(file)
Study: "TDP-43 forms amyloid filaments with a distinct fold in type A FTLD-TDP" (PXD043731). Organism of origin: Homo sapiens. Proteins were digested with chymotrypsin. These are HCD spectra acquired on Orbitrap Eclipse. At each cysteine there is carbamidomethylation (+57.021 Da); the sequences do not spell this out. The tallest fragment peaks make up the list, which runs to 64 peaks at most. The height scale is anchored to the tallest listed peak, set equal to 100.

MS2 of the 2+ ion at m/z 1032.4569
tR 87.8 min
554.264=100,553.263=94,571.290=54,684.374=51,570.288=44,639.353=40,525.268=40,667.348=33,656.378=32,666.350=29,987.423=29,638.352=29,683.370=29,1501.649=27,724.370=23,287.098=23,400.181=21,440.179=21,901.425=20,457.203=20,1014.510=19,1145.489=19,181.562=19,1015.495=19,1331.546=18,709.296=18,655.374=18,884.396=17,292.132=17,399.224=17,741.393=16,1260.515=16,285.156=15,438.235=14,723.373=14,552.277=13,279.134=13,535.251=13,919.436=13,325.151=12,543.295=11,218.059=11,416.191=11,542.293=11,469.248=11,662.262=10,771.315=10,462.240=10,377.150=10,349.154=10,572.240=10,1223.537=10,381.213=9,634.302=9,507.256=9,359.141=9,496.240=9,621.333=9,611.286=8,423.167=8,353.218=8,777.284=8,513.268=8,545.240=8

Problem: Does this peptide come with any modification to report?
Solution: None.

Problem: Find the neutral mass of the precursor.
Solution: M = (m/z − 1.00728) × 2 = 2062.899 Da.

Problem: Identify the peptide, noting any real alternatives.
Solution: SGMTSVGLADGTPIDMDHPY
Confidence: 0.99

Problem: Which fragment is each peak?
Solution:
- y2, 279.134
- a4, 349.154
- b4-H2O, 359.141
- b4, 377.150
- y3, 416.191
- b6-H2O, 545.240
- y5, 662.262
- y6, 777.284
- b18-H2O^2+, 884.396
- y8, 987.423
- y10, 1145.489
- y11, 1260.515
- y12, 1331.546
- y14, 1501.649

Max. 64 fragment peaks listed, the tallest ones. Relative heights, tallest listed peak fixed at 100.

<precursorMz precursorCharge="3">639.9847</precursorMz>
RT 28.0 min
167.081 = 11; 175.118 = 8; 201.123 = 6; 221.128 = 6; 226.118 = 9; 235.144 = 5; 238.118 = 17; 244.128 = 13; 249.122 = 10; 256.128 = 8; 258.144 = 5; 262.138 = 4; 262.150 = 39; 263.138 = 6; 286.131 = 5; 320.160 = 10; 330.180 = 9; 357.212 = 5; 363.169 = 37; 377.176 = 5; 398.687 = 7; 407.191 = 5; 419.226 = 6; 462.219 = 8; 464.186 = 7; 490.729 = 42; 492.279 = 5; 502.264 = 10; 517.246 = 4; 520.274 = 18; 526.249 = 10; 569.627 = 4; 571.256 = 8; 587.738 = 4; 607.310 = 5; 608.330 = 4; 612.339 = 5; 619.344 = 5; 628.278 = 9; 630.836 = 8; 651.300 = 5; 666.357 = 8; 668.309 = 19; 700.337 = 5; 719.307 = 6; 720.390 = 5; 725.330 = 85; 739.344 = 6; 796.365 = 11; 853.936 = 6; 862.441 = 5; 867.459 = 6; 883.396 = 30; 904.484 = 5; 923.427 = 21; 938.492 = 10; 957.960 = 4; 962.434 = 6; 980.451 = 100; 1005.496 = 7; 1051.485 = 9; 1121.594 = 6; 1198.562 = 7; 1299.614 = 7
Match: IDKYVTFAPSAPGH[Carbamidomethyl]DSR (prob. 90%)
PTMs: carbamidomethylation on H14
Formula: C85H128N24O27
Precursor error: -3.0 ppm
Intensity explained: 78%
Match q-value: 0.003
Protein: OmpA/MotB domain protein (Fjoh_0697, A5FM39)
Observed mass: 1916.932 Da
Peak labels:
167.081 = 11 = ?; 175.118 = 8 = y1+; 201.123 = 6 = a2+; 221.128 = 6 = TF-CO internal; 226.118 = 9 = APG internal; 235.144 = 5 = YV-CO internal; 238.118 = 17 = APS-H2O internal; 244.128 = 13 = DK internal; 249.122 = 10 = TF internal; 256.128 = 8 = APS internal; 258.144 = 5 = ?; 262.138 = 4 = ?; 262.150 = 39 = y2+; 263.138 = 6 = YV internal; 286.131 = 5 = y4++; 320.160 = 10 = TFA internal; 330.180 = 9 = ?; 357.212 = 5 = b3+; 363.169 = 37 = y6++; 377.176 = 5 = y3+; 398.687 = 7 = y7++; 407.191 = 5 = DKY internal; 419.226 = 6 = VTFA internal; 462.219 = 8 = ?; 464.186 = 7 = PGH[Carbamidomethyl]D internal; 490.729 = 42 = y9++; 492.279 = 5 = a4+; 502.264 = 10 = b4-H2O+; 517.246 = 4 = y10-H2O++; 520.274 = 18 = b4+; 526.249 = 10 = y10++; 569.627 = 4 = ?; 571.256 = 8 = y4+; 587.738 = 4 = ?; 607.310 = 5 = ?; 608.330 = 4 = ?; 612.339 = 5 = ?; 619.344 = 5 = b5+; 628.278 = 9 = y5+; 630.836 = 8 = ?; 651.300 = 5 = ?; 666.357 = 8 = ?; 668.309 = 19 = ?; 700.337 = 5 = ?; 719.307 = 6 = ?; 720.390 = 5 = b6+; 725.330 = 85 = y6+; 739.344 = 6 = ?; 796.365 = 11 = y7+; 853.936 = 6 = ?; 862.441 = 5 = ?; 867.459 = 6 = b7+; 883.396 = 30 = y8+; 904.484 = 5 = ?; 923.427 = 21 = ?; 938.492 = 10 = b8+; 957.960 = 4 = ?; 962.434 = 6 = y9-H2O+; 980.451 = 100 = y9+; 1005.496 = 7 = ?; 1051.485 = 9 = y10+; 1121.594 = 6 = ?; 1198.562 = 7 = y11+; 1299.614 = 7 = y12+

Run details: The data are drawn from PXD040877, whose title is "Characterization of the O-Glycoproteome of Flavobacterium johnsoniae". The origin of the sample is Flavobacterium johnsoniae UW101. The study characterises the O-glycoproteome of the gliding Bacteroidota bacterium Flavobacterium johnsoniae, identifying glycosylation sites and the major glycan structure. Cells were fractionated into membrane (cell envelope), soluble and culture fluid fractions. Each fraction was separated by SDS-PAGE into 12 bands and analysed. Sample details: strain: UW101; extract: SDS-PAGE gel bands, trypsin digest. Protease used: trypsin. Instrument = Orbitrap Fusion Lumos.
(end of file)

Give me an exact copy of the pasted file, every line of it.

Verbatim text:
Study: "TDP-43 forms amyloid filaments with a distinct fold in type A FTLD-TDP" (PXD043731). Organism of origin: Homo sapiens. Proteins were digested with chymotrypsin. These are HCD spectra acquired on Orbitrap Eclipse. At each cysteine there is carbamidomethylation (+57.021 Da); the sequences do not spell this out. The tallest fragment peaks make up the list, which runs to 64 peaks at most. The height scale is anchored to the tallest listed peak, set equal to 100.

MS2 of the 2+ ion at m/z 1032.4569
tR 87.8 min
554.264=100,553.263=94,571.290=54,684.374=51,570.288=44,639.353=40,525.268=40,667.348=33,656.378=32,666.350=29,987.423=29,638.352=29,683.370=29,1501.649=27,724.370=23,287.098=23,400.181=21,440.179=21,901.425=20,457.203=20,1014.510=19,1145.489=19,181.562=19,1015.495=19,1331.546=18,709.296=18,655.374=18,884.396=17,292.132=17,399.224=17,741.393=16,1260.515=16,285.156=15,438.235=14,723.373=14,552.277=13,279.134=13,535.251=13,919.436=13,325.151=12,543.295=11,218.059=11,416.191=11,542.293=11,469.248=11,662.262=10,771.315=10,462.240=10,377.150=10,349.154=10,572.240=10,1223.537=10,381.213=9,634.302=9,507.256=9,359.141=9,496.240=9,621.333=9,611.286=8,423.167=8,353.218=8,777.284=8,513.268=8,545.240=8

Problem: Does this peptide come with any modification to report?
Solution: None.

Problem: Find the neutral mass of the precursor.
Solution: M = (m/z − 1.00728) × 2 = 2062.899 Da.

Problem: Identify the peptide, noting any real alternatives.
Solution: SGMTSVGLADGTPIDMDHPY
Confidence: 0.99

Problem: Which fragment is each peak?
Solution:
- y2, 279.134
- a4, 349.154
- b4-H2O, 359.141
- b4, 377.150
- y3, 416.191
- b6-H2O, 545.240
- y5, 662.262
- y6, 777.284
- b18-H2O^2+, 884.396
- y8, 987.423
- y10, 1145.489
- y11, 1260.515
- y12, 1331.546
- y14, 1501.649

Max. 64 fragment peaks listed, the tallest ones. Relative heights, tallest listed peak fixed at 100.

<precursorMz precursorCharge="3">639.9847</precursorMz>
RT 28.0 min
167.081 = 11; 175.118 = 8; 201.123 = 6; 221.128 = 6; 226.118 = 9; 235.144 = 5; 238.118 = 17; 244.128 = 13; 249.122 = 10; 256.128 = 8; 258.144 = 5; 262.138 = 4; 262.150 = 39; 263.138 = 6; 286.131 = 5; 320.160 = 10; 330.180 = 9; 357.212 = 5; 363.169 = 37; 377.176 = 5; 398.687 = 7; 407.191 = 5; 419.226 = 6; 462.219 = 8; 464.186 = 7; 490.729 = 42; 492.279 = 5; 502.264 = 10; 517.246 = 4; 520.274 = 18; 526.249 = 10; 569.627 = 4; 571.256 = 8; 587.738 = 4; 607.310 = 5; 608.330 = 4; 612.339 = 5; 619.344 = 5; 628.278 = 9; 630.836 = 8; 651.300 = 5; 666.357 = 8; 668.309 = 19; 700.337 = 5; 719.307 = 6; 720.390 = 5; 725.330 = 85; 739.344 = 6; 796.365 = 11; 853.936 = 6; 862.441 = 5; 867.459 = 6; 883.396 = 30; 904.484 = 5; 923.427 = 21; 938.492 = 10; 957.960 = 4; 962.434 = 6; 980.451 = 100; 1005.496 = 7; 1051.485 = 9; 1121.594 = 6; 1198.562 = 7; 1299.614 = 7
Match: IDKYVTFAPSAPGH[Carbamidomethyl]DSR (prob. 90%)
PTMs: carbamidomethylation on H14
Formula: C85H128N24O27
Precursor error: -3.0 ppm
Intensity explained: 78%
Match q-value: 0.003
Protein: OmpA/MotB domain protein (Fjoh_0697, A5FM39)
Observed mass: 1916.932 Da
Peak labels:
167.081 = 11 = ?; 175.118 = 8 = y1+; 201.123 = 6 = a2+; 221.128 = 6 = TF-CO internal; 226.118 = 9 = APG internal; 235.144 = 5 = YV-CO internal; 238.118 = 17 = APS-H2O internal; 244.128 = 13 = DK internal; 249.122 = 10 = TF internal; 256.128 = 8 = APS internal; 258.144 = 5 = ?; 262.138 = 4 = ?; 262.150 = 39 = y2+; 263.138 = 6 = YV internal; 286.131 = 5 = y4++; 320.160 = 10 = TFA internal; 330.180 = 9 = ?; 357.212 = 5 = b3+; 363.169 = 37 = y6++; 377.176 = 5 = y3+; 398.687 = 7 = y7++; 407.191 = 5 = DKY internal; 419.226 = 6 = VTFA internal; 462.219 = 8 = ?; 464.186 = 7 = PGH[Carbamidomethyl]D internal; 490.729 = 42 = y9++; 492.279 = 5 = a4+; 502.264 = 10 = b4-H2O+; 517.246 = 4 = y10-H2O++; 520.274 = 18 = b4+; 526.249 = 10 = y10++; 569.627 = 4 = ?; 571.256 = 8 = y4+; 587.738 = 4 = ?; 607.310 = 5 = ?; 608.330 = 4 = ?; 612.339 = 5 = ?; 619.344 = 5 = b5+; 628.278 = 9 = y5+; 630.836 = 8 = ?; 651.300 = 5 = ?; 666.357 = 8 = ?; 668.309 = 19 = ?; 700.337 = 5 = ?; 719.307 = 6 = ?; 720.390 = 5 = b6+; 725.330 = 85 = y6+; 739.344 = 6 = ?; 796.365 = 11 = y7+; 853.936 = 6 = ?; 862.441 = 5 = ?; 867.459 = 6 = b7+; 883.396 = 30 = y8+; 904.484 = 5 = ?; 923.427 = 21 = ?; 938.492 = 10 = b8+; 957.960 = 4 = ?; 962.434 = 6 = y9-H2O+; 980.451 = 100 = y9+; 1005.496 = 7 = ?; 1051.485 = 9 = y10+; 1121.594 = 6 = ?; 1198.562 = 7 = y11+; 1299.614 = 7 = y12+

Run details: The data are drawn from PXD040877, whose title is "Characterization of the O-Glycoproteome of Flavobacterium johnsoniae". The origin of the sample is Flavobacterium johnsoniae UW101. The study characterises the O-glycoproteome of the gliding Bacteroidota bacterium Flavobacterium johnsoniae, identifying glycosylation sites and the major glycan structure. Cells were fractionated into membrane (cell envelope), soluble and culture fluid fractions. Each fraction was separated by SDS-PAGE into 12 bands and analysed. Sample details: strain: UW101; extract: SDS-PAGE gel bands, trypsin digest. Protease used: trypsin. Instrument = Orbitrap Fusion Lumos.